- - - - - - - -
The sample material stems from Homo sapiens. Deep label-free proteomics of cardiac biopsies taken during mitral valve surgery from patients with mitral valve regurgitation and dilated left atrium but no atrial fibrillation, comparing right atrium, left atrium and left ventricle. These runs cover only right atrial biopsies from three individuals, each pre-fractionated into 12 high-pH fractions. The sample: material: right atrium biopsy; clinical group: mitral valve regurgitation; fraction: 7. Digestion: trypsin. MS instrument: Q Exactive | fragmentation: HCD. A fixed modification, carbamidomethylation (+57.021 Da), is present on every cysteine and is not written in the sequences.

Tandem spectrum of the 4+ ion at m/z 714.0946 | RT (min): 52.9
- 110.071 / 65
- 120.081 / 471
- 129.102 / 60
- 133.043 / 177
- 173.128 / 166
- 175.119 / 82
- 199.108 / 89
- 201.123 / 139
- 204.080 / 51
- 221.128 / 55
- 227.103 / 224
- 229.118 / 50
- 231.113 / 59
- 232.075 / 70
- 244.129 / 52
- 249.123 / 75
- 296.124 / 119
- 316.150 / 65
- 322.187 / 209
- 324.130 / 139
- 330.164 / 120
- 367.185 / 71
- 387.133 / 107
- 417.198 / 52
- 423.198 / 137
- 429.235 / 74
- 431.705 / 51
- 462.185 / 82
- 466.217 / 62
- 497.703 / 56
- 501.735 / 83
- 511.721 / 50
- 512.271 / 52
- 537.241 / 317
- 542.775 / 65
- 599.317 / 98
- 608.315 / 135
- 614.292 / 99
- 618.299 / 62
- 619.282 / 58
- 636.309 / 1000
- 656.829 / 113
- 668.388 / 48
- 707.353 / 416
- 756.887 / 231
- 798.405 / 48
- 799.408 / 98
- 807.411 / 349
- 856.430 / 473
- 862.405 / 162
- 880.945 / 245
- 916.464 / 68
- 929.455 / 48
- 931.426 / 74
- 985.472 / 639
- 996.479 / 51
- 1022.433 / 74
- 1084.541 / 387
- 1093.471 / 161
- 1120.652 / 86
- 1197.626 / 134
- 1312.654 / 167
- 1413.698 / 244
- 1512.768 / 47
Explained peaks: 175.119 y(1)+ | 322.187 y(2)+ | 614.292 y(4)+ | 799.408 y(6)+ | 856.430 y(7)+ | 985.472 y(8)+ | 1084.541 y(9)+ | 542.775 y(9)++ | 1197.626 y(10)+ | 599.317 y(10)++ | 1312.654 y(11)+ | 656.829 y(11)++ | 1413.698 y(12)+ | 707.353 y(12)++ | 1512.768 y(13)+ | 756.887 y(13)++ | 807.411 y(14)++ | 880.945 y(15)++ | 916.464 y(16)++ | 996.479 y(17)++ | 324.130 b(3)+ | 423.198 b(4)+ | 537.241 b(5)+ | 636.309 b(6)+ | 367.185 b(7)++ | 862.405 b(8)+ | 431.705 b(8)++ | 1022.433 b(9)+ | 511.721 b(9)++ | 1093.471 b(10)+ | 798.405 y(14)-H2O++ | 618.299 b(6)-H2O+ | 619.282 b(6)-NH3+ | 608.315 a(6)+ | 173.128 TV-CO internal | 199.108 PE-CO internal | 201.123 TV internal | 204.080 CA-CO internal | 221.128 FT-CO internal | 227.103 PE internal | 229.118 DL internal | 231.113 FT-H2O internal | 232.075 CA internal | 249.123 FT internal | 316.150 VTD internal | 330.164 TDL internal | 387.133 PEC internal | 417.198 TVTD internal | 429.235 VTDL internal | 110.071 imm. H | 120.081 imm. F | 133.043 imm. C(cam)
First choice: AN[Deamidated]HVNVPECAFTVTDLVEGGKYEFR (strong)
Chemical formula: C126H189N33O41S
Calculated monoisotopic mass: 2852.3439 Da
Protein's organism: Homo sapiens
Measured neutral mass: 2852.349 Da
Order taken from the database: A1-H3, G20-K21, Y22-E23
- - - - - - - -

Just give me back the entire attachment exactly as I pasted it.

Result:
The sample material stems from Homo sapiens. Deep label-free proteomics of cardiac biopsies taken during mitral valve surgery from patients with mitral valve regurgitation and dilated left atrium but no atrial fibrillation, comparing right atrium, left atrium and left ventricle. These runs cover only right atrial biopsies from three individuals, each pre-fractionated into 12 high-pH fractions. The sample: material: right atrium biopsy; clinical group: mitral valve regurgitation; fraction: 7. Digestion: trypsin. MS instrument: Q Exactive | fragmentation: HCD. A fixed modification, carbamidomethylation (+57.021 Da), is present on every cysteine and is not written in the sequences.

Tandem spectrum of the 4+ ion at m/z 714.0946 | RT (min): 52.9
- 110.071 / 65
- 120.081 / 471
- 129.102 / 60
- 133.043 / 177
- 173.128 / 166
- 175.119 / 82
- 199.108 / 89
- 201.123 / 139
- 204.080 / 51
- 221.128 / 55
- 227.103 / 224
- 229.118 / 50
- 231.113 / 59
- 232.075 / 70
- 244.129 / 52
- 249.123 / 75
- 296.124 / 119
- 316.150 / 65
- 322.187 / 209
- 324.130 / 139
- 330.164 / 120
- 367.185 / 71
- 387.133 / 107
- 417.198 / 52
- 423.198 / 137
- 429.235 / 74
- 431.705 / 51
- 462.185 / 82
- 466.217 / 62
- 497.703 / 56
- 501.735 / 83
- 511.721 / 50
- 512.271 / 52
- 537.241 / 317
- 542.775 / 65
- 599.317 / 98
- 608.315 / 135
- 614.292 / 99
- 618.299 / 62
- 619.282 / 58
- 636.309 / 1000
- 656.829 / 113
- 668.388 / 48
- 707.353 / 416
- 756.887 / 231
- 798.405 / 48
- 799.408 / 98
- 807.411 / 349
- 856.430 / 473
- 862.405 / 162
- 880.945 / 245
- 916.464 / 68
- 929.455 / 48
- 931.426 / 74
- 985.472 / 639
- 996.479 / 51
- 1022.433 / 74
- 1084.541 / 387
- 1093.471 / 161
- 1120.652 / 86
- 1197.626 / 134
- 1312.654 / 167
- 1413.698 / 244
- 1512.768 / 47
Explained peaks: 175.119 y(1)+ | 322.187 y(2)+ | 614.292 y(4)+ | 799.408 y(6)+ | 856.430 y(7)+ | 985.472 y(8)+ | 1084.541 y(9)+ | 542.775 y(9)++ | 1197.626 y(10)+ | 599.317 y(10)++ | 1312.654 y(11)+ | 656.829 y(11)++ | 1413.698 y(12)+ | 707.353 y(12)++ | 1512.768 y(13)+ | 756.887 y(13)++ | 807.411 y(14)++ | 880.945 y(15)++ | 916.464 y(16)++ | 996.479 y(17)++ | 324.130 b(3)+ | 423.198 b(4)+ | 537.241 b(5)+ | 636.309 b(6)+ | 367.185 b(7)++ | 862.405 b(8)+ | 431.705 b(8)++ | 1022.433 b(9)+ | 511.721 b(9)++ | 1093.471 b(10)+ | 798.405 y(14)-H2O++ | 618.299 b(6)-H2O+ | 619.282 b(6)-NH3+ | 608.315 a(6)+ | 173.128 TV-CO internal | 199.108 PE-CO internal | 201.123 TV internal | 204.080 CA-CO internal | 221.128 FT-CO internal | 227.103 PE internal | 229.118 DL internal | 231.113 FT-H2O internal | 232.075 CA internal | 249.123 FT internal | 316.150 VTD internal | 330.164 TDL internal | 387.133 PEC internal | 417.198 TVTD internal | 429.235 VTDL internal | 110.071 imm. H | 120.081 imm. F | 133.043 imm. C(cam)
First choice: AN[Deamidated]HVNVPECAFTVTDLVEGGKYEFR (strong)
Chemical formula: C126H189N33O41S
Calculated monoisotopic mass: 2852.3439 Da
Protein's organism: Homo sapiens
Measured neutral mass: 2852.349 Da
Order taken from the database: A1-H3, G20-K21, Y22-E23